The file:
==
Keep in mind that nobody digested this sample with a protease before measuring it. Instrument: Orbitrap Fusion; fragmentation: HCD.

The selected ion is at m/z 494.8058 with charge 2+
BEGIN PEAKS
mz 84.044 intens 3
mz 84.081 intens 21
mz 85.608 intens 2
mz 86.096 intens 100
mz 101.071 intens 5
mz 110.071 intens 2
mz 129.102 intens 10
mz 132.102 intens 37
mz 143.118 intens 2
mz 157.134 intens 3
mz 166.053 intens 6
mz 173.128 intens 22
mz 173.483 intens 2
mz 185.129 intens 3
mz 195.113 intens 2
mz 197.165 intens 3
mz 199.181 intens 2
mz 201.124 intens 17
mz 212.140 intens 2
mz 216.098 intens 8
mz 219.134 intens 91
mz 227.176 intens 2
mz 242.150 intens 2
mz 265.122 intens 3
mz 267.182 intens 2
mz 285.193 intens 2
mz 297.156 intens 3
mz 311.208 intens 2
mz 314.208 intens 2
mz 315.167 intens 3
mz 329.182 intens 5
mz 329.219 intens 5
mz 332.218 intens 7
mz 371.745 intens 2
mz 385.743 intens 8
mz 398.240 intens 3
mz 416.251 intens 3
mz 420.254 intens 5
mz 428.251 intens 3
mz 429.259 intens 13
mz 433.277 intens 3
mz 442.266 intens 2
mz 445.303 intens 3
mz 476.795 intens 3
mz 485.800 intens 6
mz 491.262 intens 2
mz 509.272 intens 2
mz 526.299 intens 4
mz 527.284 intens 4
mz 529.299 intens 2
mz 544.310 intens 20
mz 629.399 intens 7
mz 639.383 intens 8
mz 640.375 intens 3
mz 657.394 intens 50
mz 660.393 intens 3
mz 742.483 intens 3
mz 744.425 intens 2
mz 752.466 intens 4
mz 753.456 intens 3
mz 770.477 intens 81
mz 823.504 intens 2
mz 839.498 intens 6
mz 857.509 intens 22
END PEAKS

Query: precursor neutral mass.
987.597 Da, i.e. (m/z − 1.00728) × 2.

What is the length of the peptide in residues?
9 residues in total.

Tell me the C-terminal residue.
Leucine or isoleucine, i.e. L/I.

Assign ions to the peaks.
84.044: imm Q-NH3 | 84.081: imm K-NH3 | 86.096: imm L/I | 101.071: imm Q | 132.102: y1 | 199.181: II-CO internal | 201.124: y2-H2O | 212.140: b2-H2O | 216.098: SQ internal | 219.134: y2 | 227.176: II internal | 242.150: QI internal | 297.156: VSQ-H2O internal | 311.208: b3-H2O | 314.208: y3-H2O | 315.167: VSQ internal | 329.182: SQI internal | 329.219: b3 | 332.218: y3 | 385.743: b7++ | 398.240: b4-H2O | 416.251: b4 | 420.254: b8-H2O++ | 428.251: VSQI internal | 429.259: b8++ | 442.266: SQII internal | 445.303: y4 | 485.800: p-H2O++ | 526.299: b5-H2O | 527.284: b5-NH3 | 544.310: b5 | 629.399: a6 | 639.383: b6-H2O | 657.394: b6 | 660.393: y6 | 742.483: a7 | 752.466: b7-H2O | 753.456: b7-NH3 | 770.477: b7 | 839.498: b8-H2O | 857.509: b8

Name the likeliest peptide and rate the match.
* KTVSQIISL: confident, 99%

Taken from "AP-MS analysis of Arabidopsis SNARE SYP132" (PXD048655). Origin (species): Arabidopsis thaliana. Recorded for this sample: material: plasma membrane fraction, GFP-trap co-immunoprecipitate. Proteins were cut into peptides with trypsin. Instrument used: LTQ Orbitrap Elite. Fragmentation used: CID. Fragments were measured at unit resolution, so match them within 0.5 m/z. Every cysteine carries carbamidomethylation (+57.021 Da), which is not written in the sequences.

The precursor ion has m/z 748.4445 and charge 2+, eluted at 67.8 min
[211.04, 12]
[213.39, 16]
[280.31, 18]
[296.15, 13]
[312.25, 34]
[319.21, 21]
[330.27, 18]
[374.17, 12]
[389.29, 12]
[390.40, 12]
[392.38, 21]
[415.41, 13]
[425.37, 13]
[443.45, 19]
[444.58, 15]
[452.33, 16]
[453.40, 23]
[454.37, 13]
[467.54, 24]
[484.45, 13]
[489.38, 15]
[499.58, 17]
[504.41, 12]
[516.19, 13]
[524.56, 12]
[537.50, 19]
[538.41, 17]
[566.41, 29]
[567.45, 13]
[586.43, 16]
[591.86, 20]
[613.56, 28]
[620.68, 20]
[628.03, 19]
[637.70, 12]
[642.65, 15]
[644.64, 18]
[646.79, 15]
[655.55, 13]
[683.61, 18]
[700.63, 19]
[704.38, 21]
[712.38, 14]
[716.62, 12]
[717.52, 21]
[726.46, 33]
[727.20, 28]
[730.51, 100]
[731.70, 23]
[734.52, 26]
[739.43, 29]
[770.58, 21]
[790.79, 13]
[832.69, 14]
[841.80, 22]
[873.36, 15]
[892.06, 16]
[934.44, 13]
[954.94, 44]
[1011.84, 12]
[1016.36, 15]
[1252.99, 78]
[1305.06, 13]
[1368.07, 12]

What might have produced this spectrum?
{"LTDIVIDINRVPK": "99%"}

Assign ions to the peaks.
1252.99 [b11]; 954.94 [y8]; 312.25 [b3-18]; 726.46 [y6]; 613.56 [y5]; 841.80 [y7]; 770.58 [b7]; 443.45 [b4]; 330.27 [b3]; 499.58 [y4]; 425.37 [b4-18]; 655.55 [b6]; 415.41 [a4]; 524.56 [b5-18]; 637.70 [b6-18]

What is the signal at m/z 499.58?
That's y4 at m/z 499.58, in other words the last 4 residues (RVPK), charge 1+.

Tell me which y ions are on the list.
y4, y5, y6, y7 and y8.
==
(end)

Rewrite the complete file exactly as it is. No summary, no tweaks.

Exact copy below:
Keep in mind that nobody digested this sample with a protease before measuring it. Instrument: Orbitrap Fusion; fragmentation: HCD.

The selected ion is at m/z 494.8058 with charge 2+
BEGIN PEAKS
mz 84.044 intens 3
mz 84.081 intens 21
mz 85.608 intens 2
mz 86.096 intens 100
mz 101.071 intens 5
mz 110.071 intens 2
mz 129.102 intens 10
mz 132.102 intens 37
mz 143.118 intens 2
mz 157.134 intens 3
mz 166.053 intens 6
mz 173.128 intens 22
mz 173.483 intens 2
mz 185.129 intens 3
mz 195.113 intens 2
mz 197.165 intens 3
mz 199.181 intens 2
mz 201.124 intens 17
mz 212.140 intens 2
mz 216.098 intens 8
mz 219.134 intens 91
mz 227.176 intens 2
mz 242.150 intens 2
mz 265.122 intens 3
mz 267.182 intens 2
mz 285.193 intens 2
mz 297.156 intens 3
mz 311.208 intens 2
mz 314.208 intens 2
mz 315.167 intens 3
mz 329.182 intens 5
mz 329.219 intens 5
mz 332.218 intens 7
mz 371.745 intens 2
mz 385.743 intens 8
mz 398.240 intens 3
mz 416.251 intens 3
mz 420.254 intens 5
mz 428.251 intens 3
mz 429.259 intens 13
mz 433.277 intens 3
mz 442.266 intens 2
mz 445.303 intens 3
mz 476.795 intens 3
mz 485.800 intens 6
mz 491.262 intens 2
mz 509.272 intens 2
mz 526.299 intens 4
mz 527.284 intens 4
mz 529.299 intens 2
mz 544.310 intens 20
mz 629.399 intens 7
mz 639.383 intens 8
mz 640.375 intens 3
mz 657.394 intens 50
mz 660.393 intens 3
mz 742.483 intens 3
mz 744.425 intens 2
mz 752.466 intens 4
mz 753.456 intens 3
mz 770.477 intens 81
mz 823.504 intens 2
mz 839.498 intens 6
mz 857.509 intens 22
END PEAKS

Query: precursor neutral mass.
987.597 Da, i.e. (m/z − 1.00728) × 2.

What is the length of the peptide in residues?
9 residues in total.

Tell me the C-terminal residue.
Leucine or isoleucine, i.e. L/I.

Assign ions to the peaks.
84.044: imm Q-NH3 | 84.081: imm K-NH3 | 86.096: imm L/I | 101.071: imm Q | 132.102: y1 | 199.181: II-CO internal | 201.124: y2-H2O | 212.140: b2-H2O | 216.098: SQ internal | 219.134: y2 | 227.176: II internal | 242.150: QI internal | 297.156: VSQ-H2O internal | 311.208: b3-H2O | 314.208: y3-H2O | 315.167: VSQ internal | 329.182: SQI internal | 329.219: b3 | 332.218: y3 | 385.743: b7++ | 398.240: b4-H2O | 416.251: b4 | 420.254: b8-H2O++ | 428.251: VSQI internal | 429.259: b8++ | 442.266: SQII internal | 445.303: y4 | 485.800: p-H2O++ | 526.299: b5-H2O | 527.284: b5-NH3 | 544.310: b5 | 629.399: a6 | 639.383: b6-H2O | 657.394: b6 | 660.393: y6 | 742.483: a7 | 752.466: b7-H2O | 753.456: b7-NH3 | 770.477: b7 | 839.498: b8-H2O | 857.509: b8

Name the likeliest peptide and rate the match.
* KTVSQIISL: confident, 99%

Taken from "AP-MS analysis of Arabidopsis SNARE SYP132" (PXD048655). Origin (species): Arabidopsis thaliana. Recorded for this sample: material: plasma membrane fraction, GFP-trap co-immunoprecipitate. Proteins were cut into peptides with trypsin. Instrument used: LTQ Orbitrap Elite. Fragmentation used: CID. Fragments were measured at unit resolution, so match them within 0.5 m/z. Every cysteine carries carbamidomethylation (+57.021 Da), which is not written in the sequences.

The precursor ion has m/z 748.4445 and charge 2+, eluted at 67.8 min
[211.04, 12]
[213.39, 16]
[280.31, 18]
[296.15, 13]
[312.25, 34]
[319.21, 21]
[330.27, 18]
[374.17, 12]
[389.29, 12]
[390.40, 12]
[392.38, 21]
[415.41, 13]
[425.37, 13]
[443.45, 19]
[444.58, 15]
[452.33, 16]
[453.40, 23]
[454.37, 13]
[467.54, 24]
[484.45, 13]
[489.38, 15]
[499.58, 17]
[504.41, 12]
[516.19, 13]
[524.56, 12]
[537.50, 19]
[538.41, 17]
[566.41, 29]
[567.45, 13]
[586.43, 16]
[591.86, 20]
[613.56, 28]
[620.68, 20]
[628.03, 19]
[637.70, 12]
[642.65, 15]
[644.64, 18]
[646.79, 15]
[655.55, 13]
[683.61, 18]
[700.63, 19]
[704.38, 21]
[712.38, 14]
[716.62, 12]
[717.52, 21]
[726.46, 33]
[727.20, 28]
[730.51, 100]
[731.70, 23]
[734.52, 26]
[739.43, 29]
[770.58, 21]
[790.79, 13]
[832.69, 14]
[841.80, 22]
[873.36, 15]
[892.06, 16]
[934.44, 13]
[954.94, 44]
[1011.84, 12]
[1016.36, 15]
[1252.99, 78]
[1305.06, 13]
[1368.07, 12]

What might have produced this spectrum?
{"LTDIVIDINRVPK": "99%"}

Assign ions to the peaks.
1252.99 [b11]; 954.94 [y8]; 312.25 [b3-18]; 726.46 [y6]; 613.56 [y5]; 841.80 [y7]; 770.58 [b7]; 443.45 [b4]; 330.27 [b3]; 499.58 [y4]; 425.37 [b4-18]; 655.55 [b6]; 415.41 [a4]; 524.56 [b5-18]; 637.70 [b6-18]

What is the signal at m/z 499.58?
That's y4 at m/z 499.58, in other words the last 4 residues (RVPK), charge 1+.

Tell me which y ions are on the list.
y4, y5, y6, y7 and y8.